X’ed Out by Charles Burns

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X’ed Out
By Charles Burns

charlesburnsxedoutcoverEleven years. It’s difficult—if not impossible—for most of us to imagine working on a project for that length of time. But then, most of us aren’t great artists, I suppose. Of course, it’s not as though Charles Burns wasn’t keeping busy during that period, doing illustration work for various publications, submitting work to anthologies, and generally living his life. Still, it’s hard to image dedicating a decade of one’s life to a single, self-contained project as Burns did with Black Hole.

Try a brief imagination exercise—picture yourself as you were, ten years ago. Now take a quick look in the mirror. Could the second person have finished a story the first one set out to tell?

Such devotion paid of, of course. Black Hole is largely regarded as one of the great graphic works of its era, and may well go down in history as Burns’s masterwork. When set designers in 20 years are assembling bookshelves for cool artsy film characters, Black Hole will no doubt continue to be a go-to book.

A half-dozen years after the serializing of that series ended, Burns hasn’t done much to speed up the creation process—understandable, perhaps, given the fact that the success of the book has designated him one of the most in-demand illustrators around.

Given his belabored pace, it should come as no surprise that X’ed Out is an incomplete work, merely the first step into a much larger work, a fact that is simultaneously intriguing and frustrating—at a mere 56 pages, this first installment feels like a big tease.

That frustration, of course, is rooted in Burns’s successes—it’s precisely because the work is so masterfully executed that its brevity is such a blow. The cartoonist spends the book sprinkling in panel after panel of intrigue, only the pull the rug out from under the reader far too early into the process.

And it’s hard not to suspect that such dissappointment was not a conscious decision on his part—after all, Burns is nothing if not deliberate. Those who read Black Hole know exactly what to expect from the graphic construction of X’ed Out—beauty through meticulousness. There’s not a single line in the book’s 56 pages that feels out of place or otherwise misdirected. You can almost smell the brow sweat mingling with Burns’s inks.

Those Black Hole fanatics concerned that color might somehow mute his nightmarish visuals, meanwhile, need not worry. The book’s flat colors only serve to further Burns’s graphic storytelling, highlighting the contrast between bright outdoor landscapes and internal character struggles drenched in the artist’s customary blackness.

It’s all stylish as hell, flitting between a world of punk rock horror art and one—like the colors and cover homage—clearly indebted to Herge’s Tin Tin, a motif that surfaces at nearly every turn.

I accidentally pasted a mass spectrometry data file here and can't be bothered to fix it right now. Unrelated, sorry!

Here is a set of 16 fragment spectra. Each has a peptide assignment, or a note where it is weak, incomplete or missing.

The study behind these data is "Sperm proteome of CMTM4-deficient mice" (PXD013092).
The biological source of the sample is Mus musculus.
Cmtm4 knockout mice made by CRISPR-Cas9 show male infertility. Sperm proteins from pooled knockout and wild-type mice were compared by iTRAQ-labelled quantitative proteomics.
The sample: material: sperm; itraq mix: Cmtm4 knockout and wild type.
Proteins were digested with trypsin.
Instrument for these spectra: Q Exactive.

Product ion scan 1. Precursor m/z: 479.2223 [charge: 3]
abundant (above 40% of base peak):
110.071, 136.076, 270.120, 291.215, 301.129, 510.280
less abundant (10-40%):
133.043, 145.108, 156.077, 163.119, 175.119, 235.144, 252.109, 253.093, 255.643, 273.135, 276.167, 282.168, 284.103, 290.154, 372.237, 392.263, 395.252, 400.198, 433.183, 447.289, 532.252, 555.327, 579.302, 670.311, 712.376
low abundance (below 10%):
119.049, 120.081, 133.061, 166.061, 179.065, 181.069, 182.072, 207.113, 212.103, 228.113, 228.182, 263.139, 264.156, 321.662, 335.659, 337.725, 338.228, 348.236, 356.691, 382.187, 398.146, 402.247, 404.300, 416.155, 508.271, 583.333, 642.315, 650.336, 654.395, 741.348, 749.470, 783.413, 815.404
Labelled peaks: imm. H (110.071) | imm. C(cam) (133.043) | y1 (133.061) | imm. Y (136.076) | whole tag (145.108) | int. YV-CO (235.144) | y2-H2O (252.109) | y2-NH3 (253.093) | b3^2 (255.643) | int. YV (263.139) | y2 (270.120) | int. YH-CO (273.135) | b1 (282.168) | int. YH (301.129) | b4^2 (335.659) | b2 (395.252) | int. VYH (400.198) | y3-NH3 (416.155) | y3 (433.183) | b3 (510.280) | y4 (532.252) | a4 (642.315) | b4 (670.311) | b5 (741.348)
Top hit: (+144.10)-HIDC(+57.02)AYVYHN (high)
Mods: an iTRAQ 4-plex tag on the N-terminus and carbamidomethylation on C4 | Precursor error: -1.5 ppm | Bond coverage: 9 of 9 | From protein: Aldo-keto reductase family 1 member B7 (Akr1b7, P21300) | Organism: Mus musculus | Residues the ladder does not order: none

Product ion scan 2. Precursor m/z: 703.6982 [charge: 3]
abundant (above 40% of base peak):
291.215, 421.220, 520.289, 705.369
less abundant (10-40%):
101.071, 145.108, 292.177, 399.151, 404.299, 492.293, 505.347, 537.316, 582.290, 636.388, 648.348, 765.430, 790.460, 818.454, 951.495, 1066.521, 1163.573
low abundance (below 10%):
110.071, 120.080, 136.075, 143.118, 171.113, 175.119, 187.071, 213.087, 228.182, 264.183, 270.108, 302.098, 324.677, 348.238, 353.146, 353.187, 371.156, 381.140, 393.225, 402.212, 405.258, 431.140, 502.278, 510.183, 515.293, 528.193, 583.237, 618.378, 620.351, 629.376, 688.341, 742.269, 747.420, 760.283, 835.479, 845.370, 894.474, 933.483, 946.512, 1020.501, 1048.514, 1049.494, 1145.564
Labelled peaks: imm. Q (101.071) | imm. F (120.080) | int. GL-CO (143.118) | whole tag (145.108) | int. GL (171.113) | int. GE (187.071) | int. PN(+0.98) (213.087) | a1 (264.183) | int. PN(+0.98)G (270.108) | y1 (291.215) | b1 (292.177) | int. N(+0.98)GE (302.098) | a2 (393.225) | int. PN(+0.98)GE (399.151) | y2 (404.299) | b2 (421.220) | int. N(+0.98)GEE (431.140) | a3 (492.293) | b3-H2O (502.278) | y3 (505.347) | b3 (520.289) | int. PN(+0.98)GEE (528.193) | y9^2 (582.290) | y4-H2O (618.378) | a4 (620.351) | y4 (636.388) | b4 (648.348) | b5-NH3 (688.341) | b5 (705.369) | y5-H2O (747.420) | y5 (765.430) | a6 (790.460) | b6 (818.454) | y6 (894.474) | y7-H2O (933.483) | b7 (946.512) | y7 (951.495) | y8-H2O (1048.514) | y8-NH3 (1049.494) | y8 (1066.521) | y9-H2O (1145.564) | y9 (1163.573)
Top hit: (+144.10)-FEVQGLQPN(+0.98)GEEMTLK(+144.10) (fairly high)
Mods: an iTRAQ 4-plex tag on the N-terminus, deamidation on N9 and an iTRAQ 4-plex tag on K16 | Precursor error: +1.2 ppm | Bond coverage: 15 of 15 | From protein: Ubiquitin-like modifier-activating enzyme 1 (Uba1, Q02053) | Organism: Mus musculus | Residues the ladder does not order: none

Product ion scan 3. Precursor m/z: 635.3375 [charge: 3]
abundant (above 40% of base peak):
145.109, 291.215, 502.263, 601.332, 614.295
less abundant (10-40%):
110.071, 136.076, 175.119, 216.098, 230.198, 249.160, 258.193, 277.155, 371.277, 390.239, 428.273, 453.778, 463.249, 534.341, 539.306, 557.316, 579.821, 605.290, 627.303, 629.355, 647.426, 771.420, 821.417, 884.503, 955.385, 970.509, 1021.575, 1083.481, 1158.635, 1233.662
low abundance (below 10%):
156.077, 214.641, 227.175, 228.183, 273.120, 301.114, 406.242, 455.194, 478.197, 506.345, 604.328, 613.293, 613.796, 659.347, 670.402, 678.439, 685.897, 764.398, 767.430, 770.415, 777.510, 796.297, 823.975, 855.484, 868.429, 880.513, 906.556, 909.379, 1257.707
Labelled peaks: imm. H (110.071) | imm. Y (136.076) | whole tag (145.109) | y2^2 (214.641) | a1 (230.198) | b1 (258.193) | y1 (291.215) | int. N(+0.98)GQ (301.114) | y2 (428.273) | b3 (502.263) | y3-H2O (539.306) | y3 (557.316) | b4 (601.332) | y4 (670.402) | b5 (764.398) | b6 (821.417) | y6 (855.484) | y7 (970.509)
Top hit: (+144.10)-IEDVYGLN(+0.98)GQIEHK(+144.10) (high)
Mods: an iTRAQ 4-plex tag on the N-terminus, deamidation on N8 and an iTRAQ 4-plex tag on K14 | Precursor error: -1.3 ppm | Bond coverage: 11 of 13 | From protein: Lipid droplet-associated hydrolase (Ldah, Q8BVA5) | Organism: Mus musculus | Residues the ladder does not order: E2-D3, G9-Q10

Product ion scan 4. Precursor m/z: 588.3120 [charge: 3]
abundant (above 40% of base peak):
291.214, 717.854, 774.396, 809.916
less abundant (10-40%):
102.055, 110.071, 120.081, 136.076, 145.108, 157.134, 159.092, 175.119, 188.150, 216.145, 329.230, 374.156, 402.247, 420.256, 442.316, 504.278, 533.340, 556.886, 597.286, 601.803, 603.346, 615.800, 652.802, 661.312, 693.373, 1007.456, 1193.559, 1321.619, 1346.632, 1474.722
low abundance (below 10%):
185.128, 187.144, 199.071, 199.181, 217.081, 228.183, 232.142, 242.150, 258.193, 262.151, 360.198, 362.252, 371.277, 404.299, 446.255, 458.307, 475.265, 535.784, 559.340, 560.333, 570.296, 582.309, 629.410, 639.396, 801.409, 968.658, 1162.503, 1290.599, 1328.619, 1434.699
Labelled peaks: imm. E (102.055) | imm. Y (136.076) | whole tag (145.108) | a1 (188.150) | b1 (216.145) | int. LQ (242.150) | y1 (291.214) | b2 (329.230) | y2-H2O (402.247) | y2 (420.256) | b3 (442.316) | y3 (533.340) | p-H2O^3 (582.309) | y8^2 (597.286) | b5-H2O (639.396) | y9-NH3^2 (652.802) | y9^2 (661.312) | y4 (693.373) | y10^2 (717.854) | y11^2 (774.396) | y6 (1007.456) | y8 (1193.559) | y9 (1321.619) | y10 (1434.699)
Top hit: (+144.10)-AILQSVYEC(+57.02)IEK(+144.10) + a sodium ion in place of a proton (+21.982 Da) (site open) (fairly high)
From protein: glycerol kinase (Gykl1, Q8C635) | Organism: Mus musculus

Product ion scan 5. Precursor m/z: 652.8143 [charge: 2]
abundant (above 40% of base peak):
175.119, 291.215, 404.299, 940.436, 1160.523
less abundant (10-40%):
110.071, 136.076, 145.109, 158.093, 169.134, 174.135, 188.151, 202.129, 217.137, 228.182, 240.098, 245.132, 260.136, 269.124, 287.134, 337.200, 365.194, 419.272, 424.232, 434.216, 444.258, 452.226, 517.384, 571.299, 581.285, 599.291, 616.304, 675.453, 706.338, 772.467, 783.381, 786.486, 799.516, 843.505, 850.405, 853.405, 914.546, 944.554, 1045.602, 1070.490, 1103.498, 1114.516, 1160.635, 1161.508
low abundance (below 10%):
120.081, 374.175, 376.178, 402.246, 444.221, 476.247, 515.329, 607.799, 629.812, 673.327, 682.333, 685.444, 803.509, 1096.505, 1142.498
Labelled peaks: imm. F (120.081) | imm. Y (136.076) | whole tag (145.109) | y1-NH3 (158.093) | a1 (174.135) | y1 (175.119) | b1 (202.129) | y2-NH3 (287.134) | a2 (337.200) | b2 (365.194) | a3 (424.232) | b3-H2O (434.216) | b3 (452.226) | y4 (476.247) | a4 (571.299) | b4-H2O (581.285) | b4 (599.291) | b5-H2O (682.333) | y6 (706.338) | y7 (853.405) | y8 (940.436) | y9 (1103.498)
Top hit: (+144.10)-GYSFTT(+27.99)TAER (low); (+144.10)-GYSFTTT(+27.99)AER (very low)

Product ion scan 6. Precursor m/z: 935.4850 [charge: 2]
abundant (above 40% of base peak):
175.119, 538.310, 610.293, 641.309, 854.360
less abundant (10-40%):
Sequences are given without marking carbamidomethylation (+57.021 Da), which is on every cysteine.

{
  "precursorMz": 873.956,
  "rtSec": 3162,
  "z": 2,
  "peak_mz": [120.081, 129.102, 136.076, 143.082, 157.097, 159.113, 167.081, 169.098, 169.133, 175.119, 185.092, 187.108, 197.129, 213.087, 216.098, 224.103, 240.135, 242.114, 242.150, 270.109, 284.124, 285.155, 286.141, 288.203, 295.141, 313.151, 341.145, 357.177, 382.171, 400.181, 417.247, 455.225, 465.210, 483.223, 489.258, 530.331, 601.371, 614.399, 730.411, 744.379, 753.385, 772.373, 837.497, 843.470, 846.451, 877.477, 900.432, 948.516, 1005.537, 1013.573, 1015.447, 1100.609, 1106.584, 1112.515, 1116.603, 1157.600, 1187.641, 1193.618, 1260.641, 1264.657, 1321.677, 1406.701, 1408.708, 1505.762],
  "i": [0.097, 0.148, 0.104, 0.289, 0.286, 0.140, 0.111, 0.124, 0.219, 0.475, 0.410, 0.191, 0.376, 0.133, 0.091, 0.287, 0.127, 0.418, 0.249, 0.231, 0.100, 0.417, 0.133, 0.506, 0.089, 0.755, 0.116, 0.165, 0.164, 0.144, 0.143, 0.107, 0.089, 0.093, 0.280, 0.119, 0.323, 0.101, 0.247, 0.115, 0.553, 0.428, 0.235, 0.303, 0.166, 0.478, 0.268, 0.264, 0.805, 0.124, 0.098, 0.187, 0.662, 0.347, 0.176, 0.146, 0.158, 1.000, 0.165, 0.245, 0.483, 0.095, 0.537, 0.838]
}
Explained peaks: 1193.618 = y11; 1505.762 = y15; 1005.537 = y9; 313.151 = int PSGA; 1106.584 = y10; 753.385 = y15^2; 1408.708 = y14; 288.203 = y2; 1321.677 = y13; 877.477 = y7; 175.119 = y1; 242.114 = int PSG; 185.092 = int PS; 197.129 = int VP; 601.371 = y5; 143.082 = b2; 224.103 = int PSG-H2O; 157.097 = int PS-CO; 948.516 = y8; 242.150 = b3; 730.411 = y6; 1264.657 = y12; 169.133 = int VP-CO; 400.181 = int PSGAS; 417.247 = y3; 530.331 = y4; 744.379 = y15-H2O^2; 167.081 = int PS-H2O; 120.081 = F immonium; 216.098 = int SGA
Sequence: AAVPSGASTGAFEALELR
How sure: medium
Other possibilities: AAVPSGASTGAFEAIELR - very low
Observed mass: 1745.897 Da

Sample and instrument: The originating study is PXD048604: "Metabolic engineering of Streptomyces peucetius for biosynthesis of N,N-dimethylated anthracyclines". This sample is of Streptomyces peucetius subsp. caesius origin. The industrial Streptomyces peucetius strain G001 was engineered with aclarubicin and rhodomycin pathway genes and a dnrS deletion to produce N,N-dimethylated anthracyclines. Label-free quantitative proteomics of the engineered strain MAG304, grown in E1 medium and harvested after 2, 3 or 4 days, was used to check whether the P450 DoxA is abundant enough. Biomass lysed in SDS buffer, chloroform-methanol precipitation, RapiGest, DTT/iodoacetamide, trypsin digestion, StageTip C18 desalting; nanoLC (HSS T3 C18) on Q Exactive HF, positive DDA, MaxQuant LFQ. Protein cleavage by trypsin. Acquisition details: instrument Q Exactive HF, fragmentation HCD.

The storytelling, meanwhile, is every bit as deliberate as the art work to which is married. It’s clear there’s nothing in the book’s Cronenbergian landscape that won’t reveal its to house some vitally important piece of information somewhere down the road, as the story flips between flashbacks and dreams and journeys into a parallel word.

In much the same way that Like a Velvet Glove Cast in Iron was Clowes’s take on the work of David Lynch, X’ed Out feels like Burns’s 80s punk rock reimagining of the Naked Lunch film—and let’s face it, it’s hard to imagine that combination of words sounding more exciting in any other hands.

It’s an enticing prospect indeed, it’s just too bad that’s it’s a promise we won’t see fully delivered for some time. In the meantime, however, if there’s one thing the book’s brevity affords, it’s the opportunity—in fact the near necessity—to revisit the book several times. Fortunately, Burns has offered us plenty to ponder in this volume, even if he hasn’t presented all the tools to begin properly unpacking.

–Brian Heater

One Comment to “X’ed Out by Charles Burns”

  1. X'ed In | October 8th, 2010 at 2:58 pm

    Why is everybody assuming that this is the first intalment of many and complaining about the “brevity”?

    This is the first half of the entire thing!


    Shock: Have you started on your next comic project? You spent a lot of time doing “Black Hole” so are you going to do another project that takes that much time or go back to doing shorter stories?
    Burns: The piece I’m working on right now is almost done. It’s a much shorter piece. I’m going to be doing a color piece, and it’s kind of in not in the style, but in the format of the French “Tintin” books, the Belgian “Tintin” books, so it’s kind of a hardbound book.

    Shock: Have you started writing it?
    Burns: Yes I have, and as far as I know right now, there’s going to be two books, two parts of the story that will come out in two volumes, and I’m just about done with the first.


    Is this going to be another long piece of work?
    No. I don’t have anything as long as Black Hole left in me. I think. No, it doesn’t feel like that. It’ll probably be at most 100 pages or so.